Coromandel businesses call for future-proofing after storm damage

Businesses on the Thames coast road are calling for improved sea defences, after the main state highway was washed out by last week's storm. 

Major repairs are underway, following extensive damage to State Highway 25 at Te Puru and widespread flooding in Kaiāua.

Four days on, the weather has vastly improved, but the effects of last week's storm are evident.

The sea has gouged out large chunks of the road and crews have been working from dawn to dusk to make repairs.

The road is now partially open, but people are only allowed through in a single-file convoy - and that means delays.

Business owners are suffering during peak tourism season and they want assurances the same thing won't happen again.

"The sea wall is completely gone, all the vegetation is gone," says Waiomu Beach Café owner Julie McMillan.

"The change to the coast is phenomenal. Future-proofing, what happens the next time there's a king tide, next time there's going to be a storm? 

"There's absolutely no protection whatsoever."

One suggestion is a strengthened sea wall along the Thames highway. 

Civil Defence Minister Kris Faafoi came to see the damage on Tuesday, but couldn't make any promises.

"The road is obviously an issue, and I'll take back what we're hearing and what we're seeing to my colleagues. I think the locals have concerns about the road - that's not my area, but long term, there has to be a discussion about it."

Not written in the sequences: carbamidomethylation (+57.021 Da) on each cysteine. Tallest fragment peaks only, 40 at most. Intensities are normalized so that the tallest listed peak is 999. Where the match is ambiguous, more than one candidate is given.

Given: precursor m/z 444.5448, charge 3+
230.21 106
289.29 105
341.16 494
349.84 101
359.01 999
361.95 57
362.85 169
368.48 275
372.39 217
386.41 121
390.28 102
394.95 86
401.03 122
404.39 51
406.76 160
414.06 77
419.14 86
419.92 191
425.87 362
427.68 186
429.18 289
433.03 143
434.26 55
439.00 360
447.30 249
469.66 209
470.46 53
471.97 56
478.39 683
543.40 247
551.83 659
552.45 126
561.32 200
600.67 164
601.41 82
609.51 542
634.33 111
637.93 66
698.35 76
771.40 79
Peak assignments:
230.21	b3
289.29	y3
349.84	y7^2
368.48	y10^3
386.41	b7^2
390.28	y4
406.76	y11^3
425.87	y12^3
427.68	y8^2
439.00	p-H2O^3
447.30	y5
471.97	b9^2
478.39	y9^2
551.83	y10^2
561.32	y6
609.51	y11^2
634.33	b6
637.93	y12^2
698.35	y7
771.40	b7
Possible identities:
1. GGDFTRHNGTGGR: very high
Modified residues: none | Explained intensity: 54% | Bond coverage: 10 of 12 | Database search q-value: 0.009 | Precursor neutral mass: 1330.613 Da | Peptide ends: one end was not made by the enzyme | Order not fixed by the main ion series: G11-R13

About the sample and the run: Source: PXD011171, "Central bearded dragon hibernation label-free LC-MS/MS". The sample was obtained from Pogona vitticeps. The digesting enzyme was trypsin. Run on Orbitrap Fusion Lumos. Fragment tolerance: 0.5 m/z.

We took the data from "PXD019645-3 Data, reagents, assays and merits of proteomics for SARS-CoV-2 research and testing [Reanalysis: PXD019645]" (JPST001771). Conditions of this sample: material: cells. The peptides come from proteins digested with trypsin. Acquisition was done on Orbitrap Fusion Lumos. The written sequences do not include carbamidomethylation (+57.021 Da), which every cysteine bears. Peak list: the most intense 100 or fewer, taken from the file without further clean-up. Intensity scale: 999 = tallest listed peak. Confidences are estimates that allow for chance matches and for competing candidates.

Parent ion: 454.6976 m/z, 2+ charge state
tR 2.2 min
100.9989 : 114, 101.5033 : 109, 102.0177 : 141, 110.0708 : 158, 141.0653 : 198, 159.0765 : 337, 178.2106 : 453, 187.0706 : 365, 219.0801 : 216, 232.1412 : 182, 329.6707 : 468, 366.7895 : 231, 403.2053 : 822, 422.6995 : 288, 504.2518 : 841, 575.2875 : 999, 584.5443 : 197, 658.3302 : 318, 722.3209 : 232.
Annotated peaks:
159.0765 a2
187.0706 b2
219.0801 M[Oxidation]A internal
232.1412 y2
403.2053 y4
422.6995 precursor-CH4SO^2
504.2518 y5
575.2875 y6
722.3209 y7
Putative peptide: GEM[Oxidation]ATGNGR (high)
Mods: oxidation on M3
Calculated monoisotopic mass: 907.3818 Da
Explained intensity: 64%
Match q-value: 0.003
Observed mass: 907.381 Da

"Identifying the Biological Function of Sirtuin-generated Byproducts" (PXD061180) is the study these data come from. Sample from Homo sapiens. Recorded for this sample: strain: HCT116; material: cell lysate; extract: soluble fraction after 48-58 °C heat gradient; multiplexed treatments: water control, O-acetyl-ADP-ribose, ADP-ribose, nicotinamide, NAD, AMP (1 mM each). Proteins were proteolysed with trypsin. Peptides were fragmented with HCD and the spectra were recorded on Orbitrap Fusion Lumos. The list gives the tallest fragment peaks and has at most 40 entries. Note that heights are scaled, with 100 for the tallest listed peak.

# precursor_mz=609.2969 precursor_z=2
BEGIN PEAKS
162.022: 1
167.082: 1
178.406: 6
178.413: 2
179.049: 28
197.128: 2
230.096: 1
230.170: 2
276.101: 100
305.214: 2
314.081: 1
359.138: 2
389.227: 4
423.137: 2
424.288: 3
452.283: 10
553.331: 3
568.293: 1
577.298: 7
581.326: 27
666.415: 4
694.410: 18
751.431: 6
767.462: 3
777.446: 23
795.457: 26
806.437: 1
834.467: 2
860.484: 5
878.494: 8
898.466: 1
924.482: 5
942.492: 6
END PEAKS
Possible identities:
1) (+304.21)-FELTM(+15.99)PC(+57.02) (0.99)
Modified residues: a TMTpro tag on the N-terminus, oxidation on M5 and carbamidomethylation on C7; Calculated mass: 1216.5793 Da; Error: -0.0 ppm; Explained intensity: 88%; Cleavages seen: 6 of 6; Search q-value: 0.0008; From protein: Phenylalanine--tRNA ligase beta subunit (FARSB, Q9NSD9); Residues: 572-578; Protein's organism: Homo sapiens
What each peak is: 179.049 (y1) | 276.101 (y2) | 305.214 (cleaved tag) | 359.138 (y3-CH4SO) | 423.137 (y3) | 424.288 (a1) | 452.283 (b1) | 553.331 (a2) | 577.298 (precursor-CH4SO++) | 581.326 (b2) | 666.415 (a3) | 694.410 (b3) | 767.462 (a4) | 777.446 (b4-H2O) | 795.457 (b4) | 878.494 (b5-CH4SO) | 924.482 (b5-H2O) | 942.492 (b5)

The NZ Transport Agency expects to fully reopen the road on Wednesday, but it knows that's a short-term solution.

Parekawhia McLean from NZTA says they're "making sure that we future-proof the road and that we invest in it". 

"This is something that's been a concern for us, but we are very focused on dealing with that." 

On the other side of the Firth of Thames, in Kaiāua, the clean-up continues. Skips are being piled with rubbish, as people clear their flooded homes.

The downstairs of Bonnie Campbell's home has been completely gutted.

"They've pulled the carpet up and taken out all the walls right through," she says. "Now I've got to wait on the electricians and the plumbers."

The local dairy is looking better, but it'll still be another four days before it can reopen. The owners haven't even started to count the cost, but "hopefully insurance will help".

A disaster relief fund has been activated, as locals work together to recover their slice of paradise.